Anxiety and How To Manage It

Anxiety and How To Manage It

  • Posted by wellness

Research suggests over 8 million people in the UK experience a form of anxiety at any one time*. In the United States anxiety affects 42.5 million people**. The pandemic era ushered in new challenges for people globally; according to the World Health Organisation, anxiety and depression rose by 25% in the first year alone.

This increasing phenomenon manifests in various guises, such as generalised anxiety. social anxiety, separation anxiety, phobias, and post-traumatic stress just to name a few. Yet fear and anxiety are our body’s natural, normal, and very necessary responses to stress or perceived threat. They are functions of the nervous system’s “fight-flight” response, which for millions of years has protected humans from danger and can be credited to the survival of the human race. Just imagine if our prehistoric ancestors weren’t alert to potential dangers or threats. They would have been devoured by predators in no time.

The problem we face in today’s modern society, is that the stressful or dangerous situations we encounter may not necessarily be life-threatening, but our brains still process them in the same way. Given the perceived threats we are exposed to daily, it’s no wonder we feel overwhelmed with fear and anxiety often getting the better of us.

Furthermore, when our brains are constantly in the fight, flight, freeze mode (the three main responses triggered by the amygdala, the major emotional processing centre of the brain), we constantly produce the stress hormone, adrenaline. Our body is so intelligent; it knows its primary role is keeping us alive. So, it stops prioritising other functions like digestion, tissue repair, reproductive and growth hormone production and focuses on the most crucial priorities, like producing adrenaline.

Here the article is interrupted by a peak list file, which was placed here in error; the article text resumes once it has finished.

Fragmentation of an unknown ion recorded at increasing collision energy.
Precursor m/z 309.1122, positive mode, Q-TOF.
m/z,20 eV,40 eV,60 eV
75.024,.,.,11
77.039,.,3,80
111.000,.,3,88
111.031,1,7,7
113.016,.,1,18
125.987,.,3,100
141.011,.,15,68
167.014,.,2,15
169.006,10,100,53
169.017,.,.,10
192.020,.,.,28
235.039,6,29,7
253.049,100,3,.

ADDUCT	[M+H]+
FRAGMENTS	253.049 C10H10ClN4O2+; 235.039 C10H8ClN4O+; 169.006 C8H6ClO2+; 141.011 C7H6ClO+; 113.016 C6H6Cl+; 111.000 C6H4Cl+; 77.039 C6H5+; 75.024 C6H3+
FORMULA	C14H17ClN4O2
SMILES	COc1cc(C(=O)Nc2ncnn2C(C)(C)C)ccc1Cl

So, how can we shift from these states of fear, overwhelm, and anxiety which activate our sympathetic nervous system, and move into a more relaxed, calm, and reasonable state by stimulating the parasympathetic nervous system?

Recognise That Fear and Anxiety Are Normal Reactions of the Brain.

Once you understand that your body was designed to experience such emotions and that they play a crucial role in our survival, accepting them becomes a lot easier. It is only when your emotional balance is disturbed that you feel overwhelmed. However, when you are self-aware and can recognise when it occurs, you can better manage it. With the right tools and techniques, it can be managed. It also encourages you to judge the experience less and be more accepting of yourself and others.

Live in the Now, the Present Moment as Much as Possible.

Anxiety is generally characterised by worrying about something in the future, which has not yet happened. Mindfulness training can help, because with regular practice and commitment, you become aware of your thoughts, feelings, triggers, behaviours and situations without being consumed by them. In other words, you witness what is going on like an observer, feel more in control of yourself, and are able to choose how you want to respond. Practicing for just five minutes a day can help and the best thing is, you don’t need to find the time to do it. Mindfulness techniques can be inserted into your everyday routines. (see article An Introduction to Mindfulness and the benefits it can bring:

Use Your Breath to Manage the Physiological and Psychological Effects of Fear, Stress, Anxiety or Overwhelm.

As mentioned earlier, when we experience stress or perceived threat, our nervous system triggers the fight, flight, freeze response – the sympathetic nervous system. To balance this, we can place our hands on to our lower stomach and breathe into it slowly, calmly, and deeply until it rises, like you are trying to inflate a balloon. Inhale and then when you exhale, slowly allow the belly to come back down to its original position. Also known as “belly breathing”, this breathing technique activates the parasympathetic nervous system and shifts us into a relaxed, calm state. There is considerable value in practicing this technique every day as a prevention of anxiety.

Challenge Negative Thoughts and Sabotaging Self Talk.